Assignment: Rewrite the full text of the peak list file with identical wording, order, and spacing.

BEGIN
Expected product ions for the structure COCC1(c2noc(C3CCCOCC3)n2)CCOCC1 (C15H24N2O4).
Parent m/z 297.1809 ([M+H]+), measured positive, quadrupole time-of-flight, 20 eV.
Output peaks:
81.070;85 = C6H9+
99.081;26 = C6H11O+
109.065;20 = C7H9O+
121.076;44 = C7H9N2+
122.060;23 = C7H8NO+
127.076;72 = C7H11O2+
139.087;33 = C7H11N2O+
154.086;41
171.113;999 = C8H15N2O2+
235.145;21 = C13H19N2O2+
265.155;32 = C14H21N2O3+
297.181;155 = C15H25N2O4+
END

Expected product ions for the structure COCC1(c2noc(C3CCCOCC3)n2)CCOCC1 (C15H24N2O4).
Parent m/z 297.1809 ([M+H]+), measured positive, quadrupole time-of-flight, 20 eV.
Output peaks:
81.070;85 = C6H9+
99.081;26 = C6H11O+
109.065;20 = C7H9O+
121.076;44 = C7H9N2+
122.060;23 = C7H8NO+
127.076;72 = C7H11O2+
139.087;33 = C7H11N2O+
154.086;41
171.113;999 = C8H15N2O2+
235.145;21 = C13H19N2O2+
265.155;32 = C14H21N2O3+
297.181;155 = C15H25N2O4+